Kuyper said subdivided lots do not exist until a map is recorded, and that the city cannot grant variances for existing lots without meeting the five requirements spelled out in the city charter.
Dana Sayles, a land use consultant with three6ixty, supported the motion. In a letter to the committee, she said she welcomed the proposal to eliminate the need for “early-start” adjustments.
“As someone that works hand-in-hand with development and consultant communities, and who works closely with city staff from the planning and building departments, I have seen first-hand the unnecessary time and expense spent reconciling these project and early-start adjustments,” she wrote.
Locally, the motions have garnered mixed reactions. Don Hunt, the founder of the South Hollywood Residents Association, said the organization contacted LaBonge’s office in hopes that he would amend the ordinance.
“I suspect that our actions, along with those of other neighborhood associations, were instrumental in getting that motion put forth,” he said.
The organization was actually created in response to a small lot subdivision project in 2005. Hunt said neighbors found out at the last minute that a dense, three-story apartment building would be constructed among rows of single-story homes, with a couple two-story structures here and there. Despite their objections, the project was built.
Two years ago, a project that is similar in nature was proposed for North Las Palmas Avenue, Hunt said. Neighbors organized, and a lawsuit has been filed to stop the project, he said.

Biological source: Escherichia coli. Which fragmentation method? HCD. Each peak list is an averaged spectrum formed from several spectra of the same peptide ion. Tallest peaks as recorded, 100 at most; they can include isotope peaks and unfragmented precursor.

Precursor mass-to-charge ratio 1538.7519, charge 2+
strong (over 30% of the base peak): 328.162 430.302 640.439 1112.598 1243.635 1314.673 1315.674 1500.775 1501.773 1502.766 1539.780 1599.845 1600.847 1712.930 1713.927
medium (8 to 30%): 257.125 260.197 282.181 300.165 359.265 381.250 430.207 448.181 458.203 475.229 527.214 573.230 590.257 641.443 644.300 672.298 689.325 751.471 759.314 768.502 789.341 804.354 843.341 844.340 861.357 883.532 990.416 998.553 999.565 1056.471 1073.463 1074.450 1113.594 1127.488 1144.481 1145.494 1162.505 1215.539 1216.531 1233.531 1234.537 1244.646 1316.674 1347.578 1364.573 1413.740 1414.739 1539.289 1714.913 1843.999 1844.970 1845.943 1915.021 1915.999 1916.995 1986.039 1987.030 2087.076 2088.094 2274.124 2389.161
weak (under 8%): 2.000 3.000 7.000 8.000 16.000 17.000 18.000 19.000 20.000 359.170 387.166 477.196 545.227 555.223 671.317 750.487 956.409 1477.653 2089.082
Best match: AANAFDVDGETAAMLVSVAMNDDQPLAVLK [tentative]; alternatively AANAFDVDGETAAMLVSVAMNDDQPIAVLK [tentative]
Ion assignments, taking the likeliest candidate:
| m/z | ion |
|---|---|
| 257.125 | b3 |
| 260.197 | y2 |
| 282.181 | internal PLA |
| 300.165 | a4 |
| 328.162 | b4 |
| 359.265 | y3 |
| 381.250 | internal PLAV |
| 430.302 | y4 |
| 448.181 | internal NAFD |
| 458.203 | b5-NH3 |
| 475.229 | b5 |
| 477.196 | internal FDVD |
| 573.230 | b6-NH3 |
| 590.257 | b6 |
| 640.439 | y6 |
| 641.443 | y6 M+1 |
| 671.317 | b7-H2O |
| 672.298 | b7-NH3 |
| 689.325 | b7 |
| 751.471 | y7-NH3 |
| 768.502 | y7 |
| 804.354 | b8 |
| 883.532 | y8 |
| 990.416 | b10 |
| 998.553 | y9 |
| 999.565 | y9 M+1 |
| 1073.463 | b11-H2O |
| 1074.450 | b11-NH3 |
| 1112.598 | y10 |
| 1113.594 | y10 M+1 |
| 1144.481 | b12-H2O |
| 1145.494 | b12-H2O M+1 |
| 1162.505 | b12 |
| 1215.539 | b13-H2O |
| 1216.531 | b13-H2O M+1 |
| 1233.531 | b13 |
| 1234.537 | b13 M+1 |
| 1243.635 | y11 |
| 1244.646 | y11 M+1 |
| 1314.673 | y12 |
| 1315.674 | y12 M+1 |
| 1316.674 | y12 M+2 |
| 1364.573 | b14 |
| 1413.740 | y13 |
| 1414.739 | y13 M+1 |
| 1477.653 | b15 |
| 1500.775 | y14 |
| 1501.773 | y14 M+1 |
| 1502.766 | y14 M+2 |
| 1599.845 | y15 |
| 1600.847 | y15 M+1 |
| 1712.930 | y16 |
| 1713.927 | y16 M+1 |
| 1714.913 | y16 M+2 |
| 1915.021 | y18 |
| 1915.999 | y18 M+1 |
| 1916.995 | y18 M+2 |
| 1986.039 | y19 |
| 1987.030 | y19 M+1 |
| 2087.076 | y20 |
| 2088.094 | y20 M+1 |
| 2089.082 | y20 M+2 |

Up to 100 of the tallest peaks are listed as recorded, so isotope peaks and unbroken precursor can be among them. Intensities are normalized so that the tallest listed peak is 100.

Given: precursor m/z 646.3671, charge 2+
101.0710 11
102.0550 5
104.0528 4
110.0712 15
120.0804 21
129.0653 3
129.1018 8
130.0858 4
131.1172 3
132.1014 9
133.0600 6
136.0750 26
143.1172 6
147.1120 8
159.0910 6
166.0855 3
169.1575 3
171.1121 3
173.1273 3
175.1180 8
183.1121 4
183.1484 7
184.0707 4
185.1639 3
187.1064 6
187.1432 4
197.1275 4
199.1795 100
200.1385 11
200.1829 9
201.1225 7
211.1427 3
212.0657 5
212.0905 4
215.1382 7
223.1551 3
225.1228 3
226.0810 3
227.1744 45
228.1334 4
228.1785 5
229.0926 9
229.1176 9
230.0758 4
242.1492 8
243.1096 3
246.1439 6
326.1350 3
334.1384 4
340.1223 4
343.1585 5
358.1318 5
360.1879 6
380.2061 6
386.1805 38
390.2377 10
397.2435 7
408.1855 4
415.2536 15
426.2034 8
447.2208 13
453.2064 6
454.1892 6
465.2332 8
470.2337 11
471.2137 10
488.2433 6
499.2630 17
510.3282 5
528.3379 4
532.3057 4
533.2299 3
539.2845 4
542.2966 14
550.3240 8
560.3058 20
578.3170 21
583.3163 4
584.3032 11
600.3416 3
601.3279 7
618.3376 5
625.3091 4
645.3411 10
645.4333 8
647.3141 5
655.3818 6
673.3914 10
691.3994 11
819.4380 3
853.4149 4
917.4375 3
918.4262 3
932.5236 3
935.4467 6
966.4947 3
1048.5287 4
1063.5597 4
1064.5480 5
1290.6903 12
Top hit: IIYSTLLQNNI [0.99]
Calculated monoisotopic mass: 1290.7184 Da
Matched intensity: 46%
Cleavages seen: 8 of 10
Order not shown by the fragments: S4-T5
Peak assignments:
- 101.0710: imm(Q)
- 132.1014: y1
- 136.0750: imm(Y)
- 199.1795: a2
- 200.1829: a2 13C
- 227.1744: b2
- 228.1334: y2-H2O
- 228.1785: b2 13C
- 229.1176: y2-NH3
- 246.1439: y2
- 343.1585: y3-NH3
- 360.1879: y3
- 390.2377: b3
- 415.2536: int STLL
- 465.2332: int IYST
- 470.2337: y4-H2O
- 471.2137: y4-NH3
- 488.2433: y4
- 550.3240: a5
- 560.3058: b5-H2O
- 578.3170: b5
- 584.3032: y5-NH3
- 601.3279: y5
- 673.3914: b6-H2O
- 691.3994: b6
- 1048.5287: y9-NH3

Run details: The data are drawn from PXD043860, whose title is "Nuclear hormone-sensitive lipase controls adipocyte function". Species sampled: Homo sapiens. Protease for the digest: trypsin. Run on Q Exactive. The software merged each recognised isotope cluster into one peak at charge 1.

Hunt said the association is opposed to the removal of the early-start requirements, as they give community groups the opportunity to work with developers during the process. “We feel that the early start gives the neighborhood a better negotiating position to work with the developers and try to get better projects,” he said. “And without that, it takes away that opportunity.”
James Wolf, chair of the Greater Wilshire Neighborhood Council Land Use Committee, said the committee supported both motions. He said the committee’s support of the early-start motion had a condition — developers must be aware of the risks associated with starting early. If the tract map approval process leads to project alterations, the developers must accept that, unless the provisions present an unreasonable hardship, Wolf said.
“So really it’s a risk shift to the developer,” he added.
Cary Brazeman, chair of the Mid-City West Community Council’s Planning and Land Use Committee, said small lot subdivision projects have created a lot of challenges for neighborhoods, so he is pleased that the council is taking up the issue.
“Small lot subdivisions have the potential to be attractive additions to some neighborhoods,” he said. “The challenge is in their implementation to ensure these developments relate compatibly with other buildings in a neighborhood and with the street.”
Brazeman said the committee is scheduled to have a hearing about the issue at its July 15 meeting.
The council is expected to discuss both motions at its July 30 meeting.